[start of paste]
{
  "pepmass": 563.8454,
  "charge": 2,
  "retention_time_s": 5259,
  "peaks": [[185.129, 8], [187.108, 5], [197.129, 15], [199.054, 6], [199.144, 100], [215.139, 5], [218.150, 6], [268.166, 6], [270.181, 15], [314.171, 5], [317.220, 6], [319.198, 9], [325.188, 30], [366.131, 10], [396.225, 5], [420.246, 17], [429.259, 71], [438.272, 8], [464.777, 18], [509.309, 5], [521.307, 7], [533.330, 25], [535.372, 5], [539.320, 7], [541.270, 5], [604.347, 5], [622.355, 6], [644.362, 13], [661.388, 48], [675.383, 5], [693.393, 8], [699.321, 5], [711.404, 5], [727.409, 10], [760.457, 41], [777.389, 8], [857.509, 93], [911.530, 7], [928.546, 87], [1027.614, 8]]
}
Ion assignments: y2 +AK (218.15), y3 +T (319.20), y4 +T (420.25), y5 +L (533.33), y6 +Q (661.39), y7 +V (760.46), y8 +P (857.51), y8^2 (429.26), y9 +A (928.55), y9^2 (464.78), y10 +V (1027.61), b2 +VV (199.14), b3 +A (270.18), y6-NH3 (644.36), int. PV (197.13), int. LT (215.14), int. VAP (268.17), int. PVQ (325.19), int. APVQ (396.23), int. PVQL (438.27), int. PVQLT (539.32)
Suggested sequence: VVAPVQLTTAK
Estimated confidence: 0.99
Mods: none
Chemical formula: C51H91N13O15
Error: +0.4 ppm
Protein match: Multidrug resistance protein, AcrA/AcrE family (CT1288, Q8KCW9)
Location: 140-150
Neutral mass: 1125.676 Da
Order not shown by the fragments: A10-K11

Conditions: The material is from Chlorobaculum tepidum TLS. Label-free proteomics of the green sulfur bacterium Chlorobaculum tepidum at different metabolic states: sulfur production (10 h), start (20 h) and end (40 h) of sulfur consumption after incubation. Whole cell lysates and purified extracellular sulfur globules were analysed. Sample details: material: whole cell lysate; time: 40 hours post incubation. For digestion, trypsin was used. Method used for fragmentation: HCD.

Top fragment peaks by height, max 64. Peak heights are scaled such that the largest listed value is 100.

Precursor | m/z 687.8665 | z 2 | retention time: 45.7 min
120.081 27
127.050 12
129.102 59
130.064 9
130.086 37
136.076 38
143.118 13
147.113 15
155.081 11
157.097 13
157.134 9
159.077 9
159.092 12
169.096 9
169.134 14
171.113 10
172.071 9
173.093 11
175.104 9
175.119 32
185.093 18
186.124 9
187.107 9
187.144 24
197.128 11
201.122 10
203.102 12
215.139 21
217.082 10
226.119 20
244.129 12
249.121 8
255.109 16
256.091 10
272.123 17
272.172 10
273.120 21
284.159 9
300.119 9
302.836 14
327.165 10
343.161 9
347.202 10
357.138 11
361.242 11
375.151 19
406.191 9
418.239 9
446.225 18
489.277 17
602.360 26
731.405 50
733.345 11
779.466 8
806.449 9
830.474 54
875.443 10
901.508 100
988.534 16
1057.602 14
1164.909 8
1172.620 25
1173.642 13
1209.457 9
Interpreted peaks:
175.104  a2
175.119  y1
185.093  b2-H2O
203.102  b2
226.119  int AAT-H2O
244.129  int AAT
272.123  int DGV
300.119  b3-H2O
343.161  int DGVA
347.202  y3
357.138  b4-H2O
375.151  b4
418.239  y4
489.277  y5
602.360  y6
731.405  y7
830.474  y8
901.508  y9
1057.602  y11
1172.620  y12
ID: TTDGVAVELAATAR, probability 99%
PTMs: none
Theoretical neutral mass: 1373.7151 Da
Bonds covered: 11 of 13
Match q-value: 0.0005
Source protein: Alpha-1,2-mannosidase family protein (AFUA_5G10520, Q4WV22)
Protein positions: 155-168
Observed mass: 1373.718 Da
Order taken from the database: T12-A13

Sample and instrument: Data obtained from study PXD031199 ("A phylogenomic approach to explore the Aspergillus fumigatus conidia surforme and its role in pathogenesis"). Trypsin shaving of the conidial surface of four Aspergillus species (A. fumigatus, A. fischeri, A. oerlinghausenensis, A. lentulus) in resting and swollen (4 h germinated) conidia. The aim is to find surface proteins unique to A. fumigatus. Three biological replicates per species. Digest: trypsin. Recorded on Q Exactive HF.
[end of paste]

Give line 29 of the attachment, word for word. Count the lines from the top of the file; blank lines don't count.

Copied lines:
157.097 13